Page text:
On all of its platforms, with the exception of macOS, CyberGhost VPN also supports the excellent and open source OpenVPN protocol. IKEv2, another popular VPN protocol, is supported by Windows, Mac OS X, Android TV, iOS, and Amazon Fire TV Stick.


Servers for CyberGhost and their locations

You have more options for selecting the ideal server and for disguising your location the more server locations a VPN offers. Large server networks can also increase your chances of finding a server nearby, regardless of where you are.

In 91 countries, there are about 9,200 servers for CyberGhost VPN. Although there are not as many countries as there are servers, it is still the most we’ve seen. HMA VPN boasts servers in 190 nations, while ExpressVPN works in 94.

Even though the vast majority of its servers are in the US and the UK, it still has a good global distribution with better-than-average performance for South America and Africa, two continents that VPN providers frequently overlook. China, Hong Kong, Russia, Turkey, and Vietnam are just a few of the places where CyberGhost VPN does have servers.

However, not all VPN servers are created equal. Since virtual servers are software-defined, multiple virtual servers can coexist on a single hardware server. Virtual locations are created by configuring any type of server to appear to be somewhere other than their actual location. Virtual locations and virtual servers are neither inherently good nor bad, but we prefer VPN services that are open about where your data goes and how it’s handled. We appreciate that CyberGhost VPN provides a list of all of its server locations that makes it clear whether they are virtual locations or not(Opens in a new window).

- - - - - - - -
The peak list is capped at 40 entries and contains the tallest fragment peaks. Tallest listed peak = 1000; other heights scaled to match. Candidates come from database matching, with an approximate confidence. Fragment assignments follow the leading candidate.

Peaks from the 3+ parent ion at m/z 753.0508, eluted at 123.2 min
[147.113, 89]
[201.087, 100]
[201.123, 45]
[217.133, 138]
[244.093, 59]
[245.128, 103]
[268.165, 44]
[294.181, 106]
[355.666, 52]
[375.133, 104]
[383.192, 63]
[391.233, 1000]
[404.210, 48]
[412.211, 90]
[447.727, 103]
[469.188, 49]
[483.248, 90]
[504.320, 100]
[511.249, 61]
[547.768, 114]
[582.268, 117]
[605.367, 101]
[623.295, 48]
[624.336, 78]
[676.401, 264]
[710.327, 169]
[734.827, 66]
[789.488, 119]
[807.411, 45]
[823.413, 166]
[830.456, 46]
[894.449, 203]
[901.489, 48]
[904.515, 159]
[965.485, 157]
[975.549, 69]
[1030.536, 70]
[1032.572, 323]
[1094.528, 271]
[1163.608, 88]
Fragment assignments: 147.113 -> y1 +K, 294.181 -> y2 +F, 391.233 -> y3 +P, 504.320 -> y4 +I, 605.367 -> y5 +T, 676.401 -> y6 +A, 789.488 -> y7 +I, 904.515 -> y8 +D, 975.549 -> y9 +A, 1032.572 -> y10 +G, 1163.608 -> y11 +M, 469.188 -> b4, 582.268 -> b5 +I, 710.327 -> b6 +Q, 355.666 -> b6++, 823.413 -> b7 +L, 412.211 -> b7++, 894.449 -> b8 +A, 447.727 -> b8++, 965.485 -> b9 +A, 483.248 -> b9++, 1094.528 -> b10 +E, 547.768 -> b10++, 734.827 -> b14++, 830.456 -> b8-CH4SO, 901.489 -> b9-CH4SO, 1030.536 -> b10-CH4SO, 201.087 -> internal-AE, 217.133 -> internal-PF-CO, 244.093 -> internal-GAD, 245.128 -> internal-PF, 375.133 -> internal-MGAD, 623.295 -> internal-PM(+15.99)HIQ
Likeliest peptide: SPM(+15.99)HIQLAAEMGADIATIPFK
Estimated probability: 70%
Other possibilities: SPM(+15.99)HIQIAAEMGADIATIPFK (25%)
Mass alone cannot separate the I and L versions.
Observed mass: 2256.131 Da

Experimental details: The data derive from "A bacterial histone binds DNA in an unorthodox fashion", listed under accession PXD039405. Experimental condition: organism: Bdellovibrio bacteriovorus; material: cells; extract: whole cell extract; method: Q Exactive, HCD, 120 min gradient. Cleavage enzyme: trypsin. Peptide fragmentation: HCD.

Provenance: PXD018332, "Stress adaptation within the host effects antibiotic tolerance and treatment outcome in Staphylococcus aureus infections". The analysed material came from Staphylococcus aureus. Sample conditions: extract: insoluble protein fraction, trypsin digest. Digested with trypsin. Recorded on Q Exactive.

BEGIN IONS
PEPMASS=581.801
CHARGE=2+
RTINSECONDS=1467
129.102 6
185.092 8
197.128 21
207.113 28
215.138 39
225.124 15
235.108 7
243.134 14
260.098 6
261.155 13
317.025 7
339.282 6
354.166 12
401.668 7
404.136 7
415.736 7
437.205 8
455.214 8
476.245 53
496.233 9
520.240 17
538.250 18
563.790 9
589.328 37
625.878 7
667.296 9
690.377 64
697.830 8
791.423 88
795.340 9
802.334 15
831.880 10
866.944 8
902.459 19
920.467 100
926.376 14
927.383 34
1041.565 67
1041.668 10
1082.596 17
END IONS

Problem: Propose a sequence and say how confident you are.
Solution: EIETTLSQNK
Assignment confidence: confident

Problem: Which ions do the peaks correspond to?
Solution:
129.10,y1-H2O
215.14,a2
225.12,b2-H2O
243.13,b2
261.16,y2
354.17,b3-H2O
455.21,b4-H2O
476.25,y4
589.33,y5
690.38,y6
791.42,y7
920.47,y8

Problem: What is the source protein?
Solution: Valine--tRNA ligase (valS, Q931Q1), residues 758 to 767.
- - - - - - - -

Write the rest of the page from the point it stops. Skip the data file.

According to a company representative, some of the server infrastructure for CyberGhost VPN is rented, but some servers—like its NoSpy servers—are directly owned. No matter who owns them, CyberGhost VPN’s servers are encrypted and only operate in RAM, so no data is kept on a hard drive. There wouldn’t be any data to look at even if the server were physically removed by the attacker.

How Is Your Privacy Protected by CyberGhost VPN?

Any security or privacy software that you use must have your trust that it won’t put you in danger. This is crucial for VPNs because they may have the same level of knowledge about your online activities as your ISP. One of the main motives for using a VPN in the first place is to protect those activities. CyberGhost VPN seems to do a good job overall of preserving user privacy. Below, we’ll try to summarize.

The privacy policy of CyberGhost VPN outlines the information it gathers, how it uses it, and the information it does not gather (Opens in a new window). Although the policy’s preamble is excellent and simple to understand, it quickly transitions into something much denser and more challenging to read. The business should imitate Editors’ Choice winner TunnelBear VPN and create a straightforward and informative policy for its users.

CyberGhost VPN does not keep track of users’ IP addresses, DNS requests, browsing histories, connection/disconnection timestamps, session lengths, bandwidth, or the VPN server you connect to, according to the company’s documentation(Opens in a new window). That’s really great. Although only in aggregate, it appears that the company does gather data on connection attempts and successes. According to a company representative, the CyberGhost VPN not only does not keep track of user activity, but it also has no way of knowing who is connected to which server.

We were assured by a company representative that subscription fees from users are the only source of income for CyberGhost VPN. We want to hear that because a VPN should protect your information, not use it for profit.